• We have to keep acknowledging our age and declining capabilities - Even though certain children who will not be identified snarkily said that our 'slowing down' brought us back to where normal people are, we really on a number of fronts tried consciously to do things in a manner that did not beat us up so much.
  • Paying attention to the quality of sleep area pays off - In making our arrangements I wanted to avoid some of the problems of the trip before this where sleeping was not as good as we would have hoped because rooms and mattresses. This time by being aware of the issues we were much happier in that regard and the result was we didn't come back exhausted.
  • The type of travel we do is probably not something any of our peers are going to do - We've always dreamed of being able to share our love travel and the places we've been with friends but I've come to the conclusion that the way we do things is a product of decades of experience. There are so many things that we take for granted now like going to a grocery store in a country where you don't know the language or driving around and navigating as just some of the little challenges of travel. If you've done it in three languages, what's problem doing it in a fourth. For someone who has never done it, that's a much bigger deal. We've also fine tuned how to get the best value for the money we've spent and know what we want and what we're willing to spend for it. That has come from lots of experience. So the net is I suspect it will just be Wife and I doing our traveling.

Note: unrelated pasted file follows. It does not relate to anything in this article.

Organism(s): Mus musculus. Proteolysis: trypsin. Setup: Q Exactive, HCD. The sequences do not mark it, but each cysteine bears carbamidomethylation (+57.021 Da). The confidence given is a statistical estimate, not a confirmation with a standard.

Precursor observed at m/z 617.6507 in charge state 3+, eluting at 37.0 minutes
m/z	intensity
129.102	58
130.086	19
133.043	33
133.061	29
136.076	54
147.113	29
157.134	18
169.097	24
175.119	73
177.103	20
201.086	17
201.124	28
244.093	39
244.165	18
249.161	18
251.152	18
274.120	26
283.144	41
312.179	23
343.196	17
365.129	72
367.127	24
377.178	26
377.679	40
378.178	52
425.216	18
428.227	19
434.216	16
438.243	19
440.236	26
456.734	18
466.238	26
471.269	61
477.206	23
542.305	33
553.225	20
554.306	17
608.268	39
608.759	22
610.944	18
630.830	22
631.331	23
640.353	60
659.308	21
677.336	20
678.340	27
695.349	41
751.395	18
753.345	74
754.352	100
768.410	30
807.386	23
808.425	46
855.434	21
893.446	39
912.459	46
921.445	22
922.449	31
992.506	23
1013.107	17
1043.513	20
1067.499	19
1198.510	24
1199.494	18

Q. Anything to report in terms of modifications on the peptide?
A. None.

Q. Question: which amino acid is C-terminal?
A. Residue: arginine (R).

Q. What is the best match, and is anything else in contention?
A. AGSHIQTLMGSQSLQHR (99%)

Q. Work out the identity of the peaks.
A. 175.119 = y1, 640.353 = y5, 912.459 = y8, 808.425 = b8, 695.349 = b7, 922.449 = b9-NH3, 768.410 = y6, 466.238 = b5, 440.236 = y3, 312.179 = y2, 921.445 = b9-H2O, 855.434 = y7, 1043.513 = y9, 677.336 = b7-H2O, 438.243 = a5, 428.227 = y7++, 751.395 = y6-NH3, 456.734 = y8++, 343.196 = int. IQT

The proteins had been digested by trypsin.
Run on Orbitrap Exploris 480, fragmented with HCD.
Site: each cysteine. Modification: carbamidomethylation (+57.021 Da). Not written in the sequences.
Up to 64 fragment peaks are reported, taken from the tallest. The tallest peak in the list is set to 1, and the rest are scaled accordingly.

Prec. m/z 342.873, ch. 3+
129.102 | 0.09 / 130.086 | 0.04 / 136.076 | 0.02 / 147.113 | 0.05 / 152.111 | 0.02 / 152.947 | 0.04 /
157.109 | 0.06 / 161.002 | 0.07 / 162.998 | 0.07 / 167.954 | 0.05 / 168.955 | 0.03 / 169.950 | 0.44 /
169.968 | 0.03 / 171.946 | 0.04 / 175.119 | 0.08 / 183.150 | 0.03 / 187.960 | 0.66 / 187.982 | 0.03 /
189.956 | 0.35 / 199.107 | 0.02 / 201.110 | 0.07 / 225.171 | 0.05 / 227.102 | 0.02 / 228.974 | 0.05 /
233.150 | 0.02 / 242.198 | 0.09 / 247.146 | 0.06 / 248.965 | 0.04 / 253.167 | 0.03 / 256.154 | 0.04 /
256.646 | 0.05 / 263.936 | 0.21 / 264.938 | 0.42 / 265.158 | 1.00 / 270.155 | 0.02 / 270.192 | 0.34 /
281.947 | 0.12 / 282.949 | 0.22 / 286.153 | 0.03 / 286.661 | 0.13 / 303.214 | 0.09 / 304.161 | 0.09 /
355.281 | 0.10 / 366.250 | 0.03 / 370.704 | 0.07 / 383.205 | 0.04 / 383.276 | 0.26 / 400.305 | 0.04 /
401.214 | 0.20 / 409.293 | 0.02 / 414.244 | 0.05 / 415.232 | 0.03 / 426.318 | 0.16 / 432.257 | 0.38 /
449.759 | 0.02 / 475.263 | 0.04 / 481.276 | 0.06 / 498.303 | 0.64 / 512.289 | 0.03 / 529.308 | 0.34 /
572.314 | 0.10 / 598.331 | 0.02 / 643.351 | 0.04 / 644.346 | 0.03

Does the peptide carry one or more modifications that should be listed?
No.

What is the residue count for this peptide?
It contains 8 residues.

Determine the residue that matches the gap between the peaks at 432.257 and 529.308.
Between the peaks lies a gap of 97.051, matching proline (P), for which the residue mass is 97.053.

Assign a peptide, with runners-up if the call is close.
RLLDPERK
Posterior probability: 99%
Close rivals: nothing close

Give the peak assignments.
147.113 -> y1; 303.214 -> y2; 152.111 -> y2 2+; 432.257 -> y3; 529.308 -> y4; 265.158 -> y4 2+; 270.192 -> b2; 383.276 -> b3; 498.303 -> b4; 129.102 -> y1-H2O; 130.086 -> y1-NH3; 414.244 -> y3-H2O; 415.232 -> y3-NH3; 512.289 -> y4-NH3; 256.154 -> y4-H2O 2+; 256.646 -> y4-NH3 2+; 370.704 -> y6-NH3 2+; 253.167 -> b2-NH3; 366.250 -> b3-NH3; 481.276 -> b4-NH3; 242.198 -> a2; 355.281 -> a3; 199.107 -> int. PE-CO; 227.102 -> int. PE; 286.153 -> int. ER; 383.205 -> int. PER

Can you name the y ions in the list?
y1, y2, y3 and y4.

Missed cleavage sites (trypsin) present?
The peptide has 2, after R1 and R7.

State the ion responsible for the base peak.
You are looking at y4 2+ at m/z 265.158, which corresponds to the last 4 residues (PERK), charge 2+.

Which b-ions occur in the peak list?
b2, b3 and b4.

• Finally we recognize time is running out - We are in our upper 60's and fortunately still have mobility and acuity. The odds are some time in the next 10 years that's going to change and we aren't going to be able to do what we're doing now. So anticipate more blog posts from places around the world!